A common operation in the United States, hysterectomies are now going high-tech as many surgeons embrace robotics as another tool to help them do their jobs better.
NorthShore University Health System has two robotic surgical systems used for hysterectomies and related procedures, one at Evanston Hospital and another at Skokie Hospital. In
Such use of the technology is growing worldwide, from 69,000 procedures in 2009 to 110,000 procedures in 2010 and 146,000 procedures in 2011. Most of the procedures took place in the United States, said Angela Wonson, spokeswoman for
"We have a waiting list now because we're doing so many of them," said Dr. Carolyn Kirschner, a gynecologic
The robotic alternative is a form of laparoscopic surgery, a minimally invasive procedure in use since the 1980s that uses an inserted video camera and special thin instruments. Robotic surgery differs from traditional laparoscopic process in several ways.
It features a robot-controlled video camera and two or three robotic arms. Instead of standing bedside and working with straight instruments, which can be difficult to maneuver, surgeons sit in front of a three-dimensional screen and manipulate a different type of tool, Kirschner explained.
"The instruments are 'wristed,' which allows you a lot more dexterity and precision," Kirschner said.
Kirschner said she has found the procedure especially useful in her practice, which involves mostly
While laparoscopic surgery is considered a minimally invasive process characterized by quicker recovery times, less blood loss and less pain, and shorter hospital stays, another technique used for years for hysterectomies is considered the least invasive process.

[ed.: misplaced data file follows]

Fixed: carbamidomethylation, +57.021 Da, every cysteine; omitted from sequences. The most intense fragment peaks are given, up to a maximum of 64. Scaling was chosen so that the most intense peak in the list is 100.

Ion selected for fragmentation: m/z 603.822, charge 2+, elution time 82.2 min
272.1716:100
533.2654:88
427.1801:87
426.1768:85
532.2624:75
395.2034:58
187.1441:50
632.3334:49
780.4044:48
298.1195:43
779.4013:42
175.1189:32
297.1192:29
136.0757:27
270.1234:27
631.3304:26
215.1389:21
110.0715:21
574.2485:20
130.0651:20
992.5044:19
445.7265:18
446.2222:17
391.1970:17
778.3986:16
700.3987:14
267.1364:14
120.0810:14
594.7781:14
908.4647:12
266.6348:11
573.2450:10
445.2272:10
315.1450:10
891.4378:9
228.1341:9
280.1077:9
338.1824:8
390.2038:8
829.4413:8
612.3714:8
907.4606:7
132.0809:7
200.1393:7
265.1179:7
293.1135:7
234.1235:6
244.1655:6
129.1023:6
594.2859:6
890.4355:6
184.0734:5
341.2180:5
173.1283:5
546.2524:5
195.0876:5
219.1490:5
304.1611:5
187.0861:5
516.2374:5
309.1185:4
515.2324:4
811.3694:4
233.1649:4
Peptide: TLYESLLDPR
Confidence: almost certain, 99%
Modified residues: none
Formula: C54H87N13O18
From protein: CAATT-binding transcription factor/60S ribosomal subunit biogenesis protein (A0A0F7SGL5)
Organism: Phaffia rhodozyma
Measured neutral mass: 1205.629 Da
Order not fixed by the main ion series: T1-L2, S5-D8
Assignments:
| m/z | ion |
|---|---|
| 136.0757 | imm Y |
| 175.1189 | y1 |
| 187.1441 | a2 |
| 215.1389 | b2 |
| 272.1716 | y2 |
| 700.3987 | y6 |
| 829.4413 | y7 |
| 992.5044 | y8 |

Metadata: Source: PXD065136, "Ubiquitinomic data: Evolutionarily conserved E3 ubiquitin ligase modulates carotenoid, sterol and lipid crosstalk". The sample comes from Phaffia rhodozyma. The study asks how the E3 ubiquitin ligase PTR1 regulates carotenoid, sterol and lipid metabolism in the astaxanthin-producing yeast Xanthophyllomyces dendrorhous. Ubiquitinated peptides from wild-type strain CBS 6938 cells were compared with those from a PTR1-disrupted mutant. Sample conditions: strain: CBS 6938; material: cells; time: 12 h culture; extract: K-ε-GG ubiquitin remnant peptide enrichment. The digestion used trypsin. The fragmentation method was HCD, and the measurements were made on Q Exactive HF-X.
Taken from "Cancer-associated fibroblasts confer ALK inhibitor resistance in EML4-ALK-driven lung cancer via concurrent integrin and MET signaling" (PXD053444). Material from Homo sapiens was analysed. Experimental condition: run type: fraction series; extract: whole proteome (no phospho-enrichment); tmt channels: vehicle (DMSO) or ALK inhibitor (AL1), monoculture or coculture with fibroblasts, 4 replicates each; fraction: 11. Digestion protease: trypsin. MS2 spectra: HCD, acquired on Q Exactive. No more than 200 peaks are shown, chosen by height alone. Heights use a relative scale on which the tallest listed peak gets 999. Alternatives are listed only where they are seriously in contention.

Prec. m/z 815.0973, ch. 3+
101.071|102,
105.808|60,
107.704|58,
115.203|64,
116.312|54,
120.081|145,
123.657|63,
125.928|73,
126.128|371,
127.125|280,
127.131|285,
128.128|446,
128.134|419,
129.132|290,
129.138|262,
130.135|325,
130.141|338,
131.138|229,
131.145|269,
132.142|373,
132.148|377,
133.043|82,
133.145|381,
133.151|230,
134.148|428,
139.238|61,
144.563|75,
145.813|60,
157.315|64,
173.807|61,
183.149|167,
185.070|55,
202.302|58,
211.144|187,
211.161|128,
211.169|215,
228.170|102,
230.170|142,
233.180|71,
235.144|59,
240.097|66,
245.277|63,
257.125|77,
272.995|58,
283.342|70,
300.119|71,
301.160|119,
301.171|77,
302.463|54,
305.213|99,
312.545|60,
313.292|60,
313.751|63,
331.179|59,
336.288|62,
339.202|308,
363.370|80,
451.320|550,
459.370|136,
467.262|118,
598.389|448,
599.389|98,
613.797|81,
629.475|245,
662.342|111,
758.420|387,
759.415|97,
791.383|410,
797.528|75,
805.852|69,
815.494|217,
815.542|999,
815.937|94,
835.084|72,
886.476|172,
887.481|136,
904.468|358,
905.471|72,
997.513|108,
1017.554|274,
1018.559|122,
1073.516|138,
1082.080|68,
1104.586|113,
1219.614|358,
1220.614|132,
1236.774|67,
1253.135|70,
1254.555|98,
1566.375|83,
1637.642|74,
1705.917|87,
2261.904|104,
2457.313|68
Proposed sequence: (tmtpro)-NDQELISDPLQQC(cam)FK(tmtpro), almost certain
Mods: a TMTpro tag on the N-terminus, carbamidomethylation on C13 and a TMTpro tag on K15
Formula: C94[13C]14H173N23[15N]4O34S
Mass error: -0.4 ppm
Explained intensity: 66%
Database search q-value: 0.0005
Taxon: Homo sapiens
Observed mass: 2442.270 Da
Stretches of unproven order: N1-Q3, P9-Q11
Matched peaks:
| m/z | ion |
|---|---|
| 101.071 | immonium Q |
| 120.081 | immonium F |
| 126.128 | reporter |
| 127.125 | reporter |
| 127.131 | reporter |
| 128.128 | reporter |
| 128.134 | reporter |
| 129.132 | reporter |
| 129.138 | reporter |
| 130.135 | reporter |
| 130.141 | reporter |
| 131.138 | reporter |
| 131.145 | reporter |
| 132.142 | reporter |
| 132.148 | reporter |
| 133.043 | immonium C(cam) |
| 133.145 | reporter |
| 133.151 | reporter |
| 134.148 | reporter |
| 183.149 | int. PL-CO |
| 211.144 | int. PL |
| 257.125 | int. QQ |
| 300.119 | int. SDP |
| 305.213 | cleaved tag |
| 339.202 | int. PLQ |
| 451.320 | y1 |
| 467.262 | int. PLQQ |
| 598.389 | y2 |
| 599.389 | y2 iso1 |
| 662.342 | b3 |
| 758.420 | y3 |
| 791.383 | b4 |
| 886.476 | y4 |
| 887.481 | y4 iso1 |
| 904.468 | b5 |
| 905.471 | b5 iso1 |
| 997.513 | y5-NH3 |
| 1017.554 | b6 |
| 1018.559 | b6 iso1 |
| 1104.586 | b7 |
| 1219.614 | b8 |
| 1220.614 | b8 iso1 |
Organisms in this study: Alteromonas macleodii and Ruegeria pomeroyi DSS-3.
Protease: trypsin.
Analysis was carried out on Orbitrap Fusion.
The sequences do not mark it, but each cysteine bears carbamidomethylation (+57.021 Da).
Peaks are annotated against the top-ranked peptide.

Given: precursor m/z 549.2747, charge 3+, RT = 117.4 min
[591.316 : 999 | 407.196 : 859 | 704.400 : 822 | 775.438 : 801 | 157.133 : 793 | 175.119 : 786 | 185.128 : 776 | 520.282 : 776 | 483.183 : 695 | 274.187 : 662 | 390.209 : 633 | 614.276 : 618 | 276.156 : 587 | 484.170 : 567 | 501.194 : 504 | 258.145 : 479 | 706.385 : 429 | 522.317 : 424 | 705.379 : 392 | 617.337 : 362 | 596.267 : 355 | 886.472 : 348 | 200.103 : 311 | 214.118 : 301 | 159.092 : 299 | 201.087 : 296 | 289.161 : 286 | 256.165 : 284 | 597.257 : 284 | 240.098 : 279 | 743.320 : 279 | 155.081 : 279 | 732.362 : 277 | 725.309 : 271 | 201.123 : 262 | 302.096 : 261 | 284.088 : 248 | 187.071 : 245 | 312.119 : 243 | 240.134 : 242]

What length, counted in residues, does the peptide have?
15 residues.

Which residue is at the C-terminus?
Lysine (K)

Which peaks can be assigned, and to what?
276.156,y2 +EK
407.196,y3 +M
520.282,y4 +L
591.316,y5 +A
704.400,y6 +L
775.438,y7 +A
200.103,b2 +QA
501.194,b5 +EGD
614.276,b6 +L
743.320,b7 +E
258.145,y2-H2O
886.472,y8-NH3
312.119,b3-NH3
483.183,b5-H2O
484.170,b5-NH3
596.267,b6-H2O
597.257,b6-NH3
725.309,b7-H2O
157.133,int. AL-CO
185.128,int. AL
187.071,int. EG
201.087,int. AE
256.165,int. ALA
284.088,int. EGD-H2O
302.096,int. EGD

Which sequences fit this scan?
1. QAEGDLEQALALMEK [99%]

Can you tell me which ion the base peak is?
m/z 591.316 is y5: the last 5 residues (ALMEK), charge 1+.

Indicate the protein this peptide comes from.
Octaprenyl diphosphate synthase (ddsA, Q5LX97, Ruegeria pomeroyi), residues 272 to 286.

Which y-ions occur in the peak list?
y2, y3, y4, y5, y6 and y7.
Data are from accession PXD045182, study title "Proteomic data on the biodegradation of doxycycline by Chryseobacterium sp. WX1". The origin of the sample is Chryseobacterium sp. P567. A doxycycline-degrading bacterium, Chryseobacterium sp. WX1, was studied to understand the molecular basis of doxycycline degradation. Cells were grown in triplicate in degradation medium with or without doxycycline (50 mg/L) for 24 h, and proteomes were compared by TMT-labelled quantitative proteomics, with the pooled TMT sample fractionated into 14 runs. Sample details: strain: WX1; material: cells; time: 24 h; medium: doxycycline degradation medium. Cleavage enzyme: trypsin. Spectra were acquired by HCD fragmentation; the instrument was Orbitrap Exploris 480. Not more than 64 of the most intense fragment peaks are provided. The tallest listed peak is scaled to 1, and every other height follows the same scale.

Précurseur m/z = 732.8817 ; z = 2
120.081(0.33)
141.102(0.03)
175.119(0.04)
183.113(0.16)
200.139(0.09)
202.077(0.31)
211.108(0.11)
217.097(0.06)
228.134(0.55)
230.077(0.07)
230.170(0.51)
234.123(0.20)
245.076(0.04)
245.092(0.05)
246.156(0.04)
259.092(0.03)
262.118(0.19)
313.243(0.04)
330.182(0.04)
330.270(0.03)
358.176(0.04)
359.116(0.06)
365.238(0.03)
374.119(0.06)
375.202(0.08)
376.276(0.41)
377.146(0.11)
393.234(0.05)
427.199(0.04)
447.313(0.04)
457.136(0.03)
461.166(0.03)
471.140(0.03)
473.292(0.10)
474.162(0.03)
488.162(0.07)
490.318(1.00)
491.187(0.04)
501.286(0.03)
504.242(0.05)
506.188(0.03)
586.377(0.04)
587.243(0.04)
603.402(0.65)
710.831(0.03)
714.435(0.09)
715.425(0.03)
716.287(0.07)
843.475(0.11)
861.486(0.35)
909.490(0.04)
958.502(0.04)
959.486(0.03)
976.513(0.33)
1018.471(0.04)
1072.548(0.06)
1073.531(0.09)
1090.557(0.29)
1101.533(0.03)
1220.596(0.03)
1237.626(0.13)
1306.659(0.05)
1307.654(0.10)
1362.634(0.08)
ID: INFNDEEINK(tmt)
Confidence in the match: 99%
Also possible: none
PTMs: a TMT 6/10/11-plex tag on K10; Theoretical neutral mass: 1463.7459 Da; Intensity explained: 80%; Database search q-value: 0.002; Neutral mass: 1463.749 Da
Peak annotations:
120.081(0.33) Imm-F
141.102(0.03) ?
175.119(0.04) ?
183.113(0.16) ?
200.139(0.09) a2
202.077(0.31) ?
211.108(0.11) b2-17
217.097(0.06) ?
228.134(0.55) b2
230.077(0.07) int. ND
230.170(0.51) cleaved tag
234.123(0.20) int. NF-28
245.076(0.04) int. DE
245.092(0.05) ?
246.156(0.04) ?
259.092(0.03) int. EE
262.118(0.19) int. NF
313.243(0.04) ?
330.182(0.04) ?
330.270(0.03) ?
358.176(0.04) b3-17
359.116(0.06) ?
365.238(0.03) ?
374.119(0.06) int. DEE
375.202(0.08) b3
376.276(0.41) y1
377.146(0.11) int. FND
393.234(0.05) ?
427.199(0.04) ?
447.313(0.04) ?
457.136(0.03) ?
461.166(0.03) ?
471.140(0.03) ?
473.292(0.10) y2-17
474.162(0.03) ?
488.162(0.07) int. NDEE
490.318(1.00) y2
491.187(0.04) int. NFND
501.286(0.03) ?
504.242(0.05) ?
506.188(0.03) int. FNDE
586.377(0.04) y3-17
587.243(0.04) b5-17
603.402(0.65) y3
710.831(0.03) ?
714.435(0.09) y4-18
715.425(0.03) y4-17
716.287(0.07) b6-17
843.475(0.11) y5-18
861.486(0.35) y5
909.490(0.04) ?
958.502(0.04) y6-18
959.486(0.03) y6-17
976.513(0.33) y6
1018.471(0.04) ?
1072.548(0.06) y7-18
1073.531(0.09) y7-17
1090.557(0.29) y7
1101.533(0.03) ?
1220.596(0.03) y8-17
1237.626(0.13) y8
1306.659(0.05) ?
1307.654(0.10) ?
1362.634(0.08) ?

If the uterus is small, the vaginal process makes the most sense, Chaudhari said.
In addition to cancer, a number of factors can cause a uterus to enlarge and become a candidate for a laparoscopic procedure, Chaudhari explained.
Laparoscopy is an option for removing fibroids, which are painful but benign tumors. It is also useful for treating adenomyosis in which the endometrial tissue, which lines the uterus, grows into the muscular wall of the uterus, causing heavy and painful periods.
A worst-case scenario may call for traditional surgery.
"Uteruses that are quite large can require a larger abdominal incision," Chaudhari said.
Use of a particular laparoscopic technique, involving traditional straight instruments or robotic instruments, depends on the patient and the surgeon, Chaudhari said.
While she prefers vaginal procedures, Chaudhari uses both traditional and robotic laparoscopy.
"I think the robot is an additional tool that can be useful," said Chaudhari, who has used it since 2009. "I think that the da Vinci robot is good for procedures that require a lot of suturing. That can be a very challenging part."
The robot is particularly useful for obese patients, Kho said.
"The amount of effort is the same, no matter what the size of the patient is," she noted.
Because the equipment is versatile and easy to manipulate, it is well-suited for cancer-related surgery.
"It has also been very helpful in complex procedures that involve a significant amount of dissection," Kho said.
"I would be a very strong advocate for the robot because of its ability to provide many surgeons with another tool so that they won't have to give the patient a large incision," she added.
That's partly what drew Centegra Health System.